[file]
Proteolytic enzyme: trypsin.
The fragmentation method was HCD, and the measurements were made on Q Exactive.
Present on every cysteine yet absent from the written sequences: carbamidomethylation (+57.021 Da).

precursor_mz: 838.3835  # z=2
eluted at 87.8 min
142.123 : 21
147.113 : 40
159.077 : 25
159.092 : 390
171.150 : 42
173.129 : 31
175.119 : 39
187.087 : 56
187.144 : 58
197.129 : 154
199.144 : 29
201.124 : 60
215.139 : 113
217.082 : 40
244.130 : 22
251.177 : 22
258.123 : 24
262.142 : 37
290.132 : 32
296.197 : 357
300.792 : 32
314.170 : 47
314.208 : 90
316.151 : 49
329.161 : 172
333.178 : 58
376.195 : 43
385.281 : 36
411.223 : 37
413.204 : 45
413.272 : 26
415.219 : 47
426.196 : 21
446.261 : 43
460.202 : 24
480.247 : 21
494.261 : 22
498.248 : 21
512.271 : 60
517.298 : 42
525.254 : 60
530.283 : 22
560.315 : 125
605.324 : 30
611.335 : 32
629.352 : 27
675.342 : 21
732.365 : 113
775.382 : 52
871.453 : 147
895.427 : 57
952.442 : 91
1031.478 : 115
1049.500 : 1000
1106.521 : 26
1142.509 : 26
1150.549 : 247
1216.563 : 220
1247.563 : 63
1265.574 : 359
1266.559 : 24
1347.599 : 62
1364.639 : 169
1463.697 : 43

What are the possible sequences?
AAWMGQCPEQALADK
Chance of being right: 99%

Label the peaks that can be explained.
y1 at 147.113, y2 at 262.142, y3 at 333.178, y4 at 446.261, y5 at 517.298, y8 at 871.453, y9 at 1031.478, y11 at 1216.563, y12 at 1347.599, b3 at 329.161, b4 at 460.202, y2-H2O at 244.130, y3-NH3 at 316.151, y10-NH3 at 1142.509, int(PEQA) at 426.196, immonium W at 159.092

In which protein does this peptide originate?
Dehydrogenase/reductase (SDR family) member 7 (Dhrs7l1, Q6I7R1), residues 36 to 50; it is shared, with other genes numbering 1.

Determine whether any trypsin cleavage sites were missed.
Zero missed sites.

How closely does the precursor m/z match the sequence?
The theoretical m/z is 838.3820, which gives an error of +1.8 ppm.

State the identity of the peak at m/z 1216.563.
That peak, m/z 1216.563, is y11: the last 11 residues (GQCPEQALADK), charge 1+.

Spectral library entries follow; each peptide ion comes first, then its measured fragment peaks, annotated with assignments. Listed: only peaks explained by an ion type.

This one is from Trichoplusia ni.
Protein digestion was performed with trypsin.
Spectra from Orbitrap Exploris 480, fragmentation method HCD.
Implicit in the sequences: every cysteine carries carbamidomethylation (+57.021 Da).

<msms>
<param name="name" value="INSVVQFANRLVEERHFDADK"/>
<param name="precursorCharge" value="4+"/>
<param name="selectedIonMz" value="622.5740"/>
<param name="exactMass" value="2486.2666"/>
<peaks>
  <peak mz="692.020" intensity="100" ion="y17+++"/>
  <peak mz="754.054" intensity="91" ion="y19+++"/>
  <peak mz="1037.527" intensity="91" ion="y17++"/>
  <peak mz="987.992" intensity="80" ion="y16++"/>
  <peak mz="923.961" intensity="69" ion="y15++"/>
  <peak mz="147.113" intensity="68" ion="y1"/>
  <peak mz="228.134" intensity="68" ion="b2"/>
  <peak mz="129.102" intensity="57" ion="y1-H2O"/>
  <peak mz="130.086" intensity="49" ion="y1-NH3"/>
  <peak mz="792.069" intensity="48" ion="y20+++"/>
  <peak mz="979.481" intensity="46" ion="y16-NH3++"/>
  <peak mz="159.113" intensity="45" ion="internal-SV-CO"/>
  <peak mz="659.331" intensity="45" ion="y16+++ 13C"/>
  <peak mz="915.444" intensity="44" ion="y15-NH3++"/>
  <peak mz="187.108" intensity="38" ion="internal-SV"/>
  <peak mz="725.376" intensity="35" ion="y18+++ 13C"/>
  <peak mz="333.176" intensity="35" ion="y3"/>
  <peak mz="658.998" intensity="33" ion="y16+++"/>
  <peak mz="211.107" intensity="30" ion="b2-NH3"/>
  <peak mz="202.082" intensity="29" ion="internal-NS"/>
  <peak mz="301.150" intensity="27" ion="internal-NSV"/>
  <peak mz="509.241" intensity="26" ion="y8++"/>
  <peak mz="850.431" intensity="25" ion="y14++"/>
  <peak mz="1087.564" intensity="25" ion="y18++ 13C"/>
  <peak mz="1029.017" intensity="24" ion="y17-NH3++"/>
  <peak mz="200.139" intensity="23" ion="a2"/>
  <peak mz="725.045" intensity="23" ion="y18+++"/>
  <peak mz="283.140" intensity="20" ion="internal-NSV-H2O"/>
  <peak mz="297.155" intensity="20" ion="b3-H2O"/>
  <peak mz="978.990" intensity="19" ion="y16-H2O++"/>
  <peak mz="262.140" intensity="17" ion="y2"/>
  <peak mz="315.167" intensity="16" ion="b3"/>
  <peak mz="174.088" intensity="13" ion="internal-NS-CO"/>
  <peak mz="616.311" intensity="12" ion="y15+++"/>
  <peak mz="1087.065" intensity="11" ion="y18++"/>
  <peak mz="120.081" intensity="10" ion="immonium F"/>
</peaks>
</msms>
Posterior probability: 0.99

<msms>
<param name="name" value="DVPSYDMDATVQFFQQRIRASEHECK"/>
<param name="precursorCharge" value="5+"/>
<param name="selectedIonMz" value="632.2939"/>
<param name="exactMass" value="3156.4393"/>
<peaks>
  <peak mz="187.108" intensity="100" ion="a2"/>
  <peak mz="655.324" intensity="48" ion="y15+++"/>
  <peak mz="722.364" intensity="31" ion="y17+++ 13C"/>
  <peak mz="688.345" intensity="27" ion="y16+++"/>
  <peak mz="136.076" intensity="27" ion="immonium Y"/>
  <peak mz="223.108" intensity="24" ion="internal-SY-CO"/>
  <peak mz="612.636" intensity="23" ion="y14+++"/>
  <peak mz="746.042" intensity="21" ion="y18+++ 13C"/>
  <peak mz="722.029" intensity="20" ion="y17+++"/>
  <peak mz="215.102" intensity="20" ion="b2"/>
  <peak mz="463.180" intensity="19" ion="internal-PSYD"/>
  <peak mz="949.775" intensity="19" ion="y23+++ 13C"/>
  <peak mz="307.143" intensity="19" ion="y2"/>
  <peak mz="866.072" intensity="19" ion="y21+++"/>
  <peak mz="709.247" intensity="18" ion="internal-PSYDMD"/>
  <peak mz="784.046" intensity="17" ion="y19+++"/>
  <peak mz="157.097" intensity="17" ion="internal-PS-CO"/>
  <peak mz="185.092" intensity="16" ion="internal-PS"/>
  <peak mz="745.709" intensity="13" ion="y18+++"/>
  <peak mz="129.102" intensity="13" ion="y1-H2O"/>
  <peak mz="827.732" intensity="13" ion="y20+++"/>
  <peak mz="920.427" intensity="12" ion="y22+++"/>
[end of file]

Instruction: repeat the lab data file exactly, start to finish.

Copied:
Proteolytic enzyme: trypsin.
The fragmentation method was HCD, and the measurements were made on Q Exactive.
Present on every cysteine yet absent from the written sequences: carbamidomethylation (+57.021 Da).

precursor_mz: 838.3835  # z=2
eluted at 87.8 min
142.123 : 21
147.113 : 40
159.077 : 25
159.092 : 390
171.150 : 42
173.129 : 31
175.119 : 39
187.087 : 56
187.144 : 58
197.129 : 154
199.144 : 29
201.124 : 60
215.139 : 113
217.082 : 40
244.130 : 22
251.177 : 22
258.123 : 24
262.142 : 37
290.132 : 32
296.197 : 357
300.792 : 32
314.170 : 47
314.208 : 90
316.151 : 49
329.161 : 172
333.178 : 58
376.195 : 43
385.281 : 36
411.223 : 37
413.204 : 45
413.272 : 26
415.219 : 47
426.196 : 21
446.261 : 43
460.202 : 24
480.247 : 21
494.261 : 22
498.248 : 21
512.271 : 60
517.298 : 42
525.254 : 60
530.283 : 22
560.315 : 125
605.324 : 30
611.335 : 32
629.352 : 27
675.342 : 21
732.365 : 113
775.382 : 52
871.453 : 147
895.427 : 57
952.442 : 91
1031.478 : 115
1049.500 : 1000
1106.521 : 26
1142.509 : 26
1150.549 : 247
1216.563 : 220
1247.563 : 63
1265.574 : 359
1266.559 : 24
1347.599 : 62
1364.639 : 169
1463.697 : 43

What are the possible sequences?
AAWMGQCPEQALADK
Chance of being right: 99%

Label the peaks that can be explained.
y1 at 147.113, y2 at 262.142, y3 at 333.178, y4 at 446.261, y5 at 517.298, y8 at 871.453, y9 at 1031.478, y11 at 1216.563, y12 at 1347.599, b3 at 329.161, b4 at 460.202, y2-H2O at 244.130, y3-NH3 at 316.151, y10-NH3 at 1142.509, int(PEQA) at 426.196, immonium W at 159.092

In which protein does this peptide originate?
Dehydrogenase/reductase (SDR family) member 7 (Dhrs7l1, Q6I7R1), residues 36 to 50; it is shared, with other genes numbering 1.

Determine whether any trypsin cleavage sites were missed.
Zero missed sites.

How closely does the precursor m/z match the sequence?
The theoretical m/z is 838.3820, which gives an error of +1.8 ppm.

State the identity of the peak at m/z 1216.563.
That peak, m/z 1216.563, is y11: the last 11 residues (GQCPEQALADK), charge 1+.

Spectral library entries follow; each peptide ion comes first, then its measured fragment peaks, annotated with assignments. Listed: only peaks explained by an ion type.

This one is from Trichoplusia ni.
Protein digestion was performed with trypsin.
Spectra from Orbitrap Exploris 480, fragmentation method HCD.
Implicit in the sequences: every cysteine carries carbamidomethylation (+57.021 Da).

<msms>
<param name="name" value="INSVVQFANRLVEERHFDADK"/>
<param name="precursorCharge" value="4+"/>
<param name="selectedIonMz" value="622.5740"/>
<param name="exactMass" value="2486.2666"/>
<peaks>
  <peak mz="692.020" intensity="100" ion="y17+++"/>
  <peak mz="754.054" intensity="91" ion="y19+++"/>
  <peak mz="1037.527" intensity="91" ion="y17++"/>
  <peak mz="987.992" intensity="80" ion="y16++"/>
  <peak mz="923.961" intensity="69" ion="y15++"/>
  <peak mz="147.113" intensity="68" ion="y1"/>
  <peak mz="228.134" intensity="68" ion="b2"/>
  <peak mz="129.102" intensity="57" ion="y1-H2O"/>
  <peak mz="130.086" intensity="49" ion="y1-NH3"/>
  <peak mz="792.069" intensity="48" ion="y20+++"/>
  <peak mz="979.481" intensity="46" ion="y16-NH3++"/>
  <peak mz="159.113" intensity="45" ion="internal-SV-CO"/>
  <peak mz="659.331" intensity="45" ion="y16+++ 13C"/>
  <peak mz="915.444" intensity="44" ion="y15-NH3++"/>
  <peak mz="187.108" intensity="38" ion="internal-SV"/>
  <peak mz="725.376" intensity="35" ion="y18+++ 13C"/>
  <peak mz="333.176" intensity="35" ion="y3"/>
  <peak mz="658.998" intensity="33" ion="y16+++"/>
  <peak mz="211.107" intensity="30" ion="b2-NH3"/>
  <peak mz="202.082" intensity="29" ion="internal-NS"/>
  <peak mz="301.150" intensity="27" ion="internal-NSV"/>
  <peak mz="509.241" intensity="26" ion="y8++"/>
  <peak mz="850.431" intensity="25" ion="y14++"/>
  <peak mz="1087.564" intensity="25" ion="y18++ 13C"/>
  <peak mz="1029.017" intensity="24" ion="y17-NH3++"/>
  <peak mz="200.139" intensity="23" ion="a2"/>
  <peak mz="725.045" intensity="23" ion="y18+++"/>
  <peak mz="283.140" intensity="20" ion="internal-NSV-H2O"/>
  <peak mz="297.155" intensity="20" ion="b3-H2O"/>
  <peak mz="978.990" intensity="19" ion="y16-H2O++"/>
  <peak mz="262.140" intensity="17" ion="y2"/>
  <peak mz="315.167" intensity="16" ion="b3"/>
  <peak mz="174.088" intensity="13" ion="internal-NS-CO"/>
  <peak mz="616.311" intensity="12" ion="y15+++"/>
  <peak mz="1087.065" intensity="11" ion="y18++"/>
  <peak mz="120.081" intensity="10" ion="immonium F"/>
</peaks>
</msms>
Posterior probability: 0.99

<msms>
<param name="name" value="DVPSYDMDATVQFFQQRIRASEHECK"/>
<param name="precursorCharge" value="5+"/>
<param name="selectedIonMz" value="632.2939"/>
<param name="exactMass" value="3156.4393"/>
<peaks>
  <peak mz="187.108" intensity="100" ion="a2"/>
  <peak mz="655.324" intensity="48" ion="y15+++"/>
  <peak mz="722.364" intensity="31" ion="y17+++ 13C"/>
  <peak mz="688.345" intensity="27" ion="y16+++"/>
  <peak mz="136.076" intensity="27" ion="immonium Y"/>
  <peak mz="223.108" intensity="24" ion="internal-SY-CO"/>
  <peak mz="612.636" intensity="23" ion="y14+++"/>
  <peak mz="746.042" intensity="21" ion="y18+++ 13C"/>
  <peak mz="722.029" intensity="20" ion="y17+++"/>
  <peak mz="215.102" intensity="20" ion="b2"/>
  <peak mz="463.180" intensity="19" ion="internal-PSYD"/>
  <peak mz="949.775" intensity="19" ion="y23+++ 13C"/>
  <peak mz="307.143" intensity="19" ion="y2"/>
  <peak mz="866.072" intensity="19" ion="y21+++"/>
  <peak mz="709.247" intensity="18" ion="internal-PSYDMD"/>
  <peak mz="784.046" intensity="17" ion="y19+++"/>
  <peak mz="157.097" intensity="17" ion="internal-PS-CO"/>
  <peak mz="185.092" intensity="16" ion="internal-PS"/>
  <peak mz="745.709" intensity="13" ion="y18+++"/>
  <peak mz="129.102" intensity="13" ion="y1-H2O"/>
  <peak mz="827.732" intensity="13" ion="y20+++"/>
  <peak mz="920.427" intensity="12" ion="y22+++"/>